The Irish state has claimed that the referendum will bolster protections for children according to the Convention on the Rights of the Child. But Vacca has found that it is precisely the rights defined by that document that will be threatened by the proposed amendment. He points out that the Convention on the Rights of the Child “explicitly and implicitly protects parental rights” as the best means of protecting children. Despite it being the Convention’s foundational principle, any mention of protections for the family is glaringly omitted from the wording.

The Convention’s Preamble states that the family, is “the fundamental group of society and the natural environment for the growth and well-being of all its members and particularly children,” and as such “should be afforded the necessary protection and assistance so that it can fully assume its responsibilities within the community”.

But far from protecting families, Vacca says, the government’s Committee on the Rights of the Child has “so contorted the express language used in the Convention that it has effectively interpreted [it] as a means for the State to usurp parental rights”.

The amendment’s wording grants the state the right to dissolve the family. It asserts that in undefined “exceptional cases” the “State as guardian of the common good shall, by proportionate means as provided by law, endeavour to supply the place of the parents.” It allows children to be seized by the state and adopted out to others against the will of their natural parents “where the best interests of the child so require,” with “best interests” also remaining undefined.

The Convention on the Rights of the Child, however, is quite specific about the meaning of “best interests” and defines it clearly as being “intrinsically connected with the protection of parental rights based on the family,” Vacca says.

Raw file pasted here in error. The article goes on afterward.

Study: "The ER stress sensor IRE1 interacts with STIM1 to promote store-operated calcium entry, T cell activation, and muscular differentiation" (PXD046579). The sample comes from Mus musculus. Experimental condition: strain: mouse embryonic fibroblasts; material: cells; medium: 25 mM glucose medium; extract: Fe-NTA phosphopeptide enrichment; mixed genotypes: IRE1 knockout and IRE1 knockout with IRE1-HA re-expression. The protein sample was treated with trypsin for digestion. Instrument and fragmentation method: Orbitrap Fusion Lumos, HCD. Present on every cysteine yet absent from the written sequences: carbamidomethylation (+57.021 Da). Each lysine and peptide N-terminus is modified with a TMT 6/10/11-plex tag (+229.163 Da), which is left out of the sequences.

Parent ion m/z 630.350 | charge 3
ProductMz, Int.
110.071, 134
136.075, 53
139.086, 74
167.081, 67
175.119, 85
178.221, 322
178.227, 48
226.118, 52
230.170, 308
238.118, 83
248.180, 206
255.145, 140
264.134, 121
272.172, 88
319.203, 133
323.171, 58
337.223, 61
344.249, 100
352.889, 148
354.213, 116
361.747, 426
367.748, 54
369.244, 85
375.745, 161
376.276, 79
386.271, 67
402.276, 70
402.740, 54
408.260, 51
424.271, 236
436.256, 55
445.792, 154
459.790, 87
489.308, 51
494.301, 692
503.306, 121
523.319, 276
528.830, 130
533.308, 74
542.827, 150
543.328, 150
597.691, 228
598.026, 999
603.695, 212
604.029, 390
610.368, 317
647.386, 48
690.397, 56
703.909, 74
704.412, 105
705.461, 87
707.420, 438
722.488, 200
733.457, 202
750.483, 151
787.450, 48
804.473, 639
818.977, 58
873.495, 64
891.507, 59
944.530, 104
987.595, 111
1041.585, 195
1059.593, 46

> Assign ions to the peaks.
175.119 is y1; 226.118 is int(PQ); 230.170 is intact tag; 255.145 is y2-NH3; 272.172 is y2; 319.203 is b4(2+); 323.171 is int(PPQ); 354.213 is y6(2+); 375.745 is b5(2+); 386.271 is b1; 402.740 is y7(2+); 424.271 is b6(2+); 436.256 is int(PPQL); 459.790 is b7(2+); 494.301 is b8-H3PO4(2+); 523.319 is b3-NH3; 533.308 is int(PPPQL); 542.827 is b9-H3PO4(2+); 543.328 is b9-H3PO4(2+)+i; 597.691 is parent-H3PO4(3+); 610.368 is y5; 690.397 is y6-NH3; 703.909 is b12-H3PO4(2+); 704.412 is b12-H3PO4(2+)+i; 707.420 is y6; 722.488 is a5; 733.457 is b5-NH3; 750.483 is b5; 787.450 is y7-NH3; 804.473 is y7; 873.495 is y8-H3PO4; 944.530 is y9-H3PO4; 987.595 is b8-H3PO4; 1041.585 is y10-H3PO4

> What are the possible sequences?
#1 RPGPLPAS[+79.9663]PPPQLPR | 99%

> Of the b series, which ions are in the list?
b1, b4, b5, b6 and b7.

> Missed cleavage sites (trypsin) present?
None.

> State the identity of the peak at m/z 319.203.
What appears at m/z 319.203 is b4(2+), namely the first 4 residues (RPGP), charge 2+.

Article 3(2) of the Convention says, “States Parties undertake to ensure the child such protection and care as is necessary for his or her well-being, taking into account the rights and duties of his or her parents, legal guardians, or other individuals legally responsible for him or her…”

Vacca writes, “Lest States are tempted to think that they are the primary guarantors of the ‘best interests of the child,’ Article 3(2) makes clear that the best interests of the child standard necessarily involves the protection of parental rights.”

Further, the Convention repeats the priority of the rights of parents, saying in Article 5, “States Parties shall respect the responsibilities, rights and duties of parents”. According to the Convention, Vacca says, “Implicit in every child’s right, to education, to healthcare, to clothing and shelter, etc, is the right of children to exercise such rights within their family, that is, within the context of parental rights and duties.”

“There are no children’s rights which of their nature exclude parental rights because all the rights of a child should be exercised, if possible, within their respective families.”

The Convention also prohibits states from arbitrarily and unilaterally removing children from their parents’ supervision, even in “exceptional cases” where the child is subject to abuse. The determination of the State to remove children from their parents must be subject to judicial review, and courts must have the authority to return a child to his parents if that is in the “best interests” of the child. “The Convention on the Rights of the Child presumes that parents act in the ‘best interests’ of their children,” Vacca said.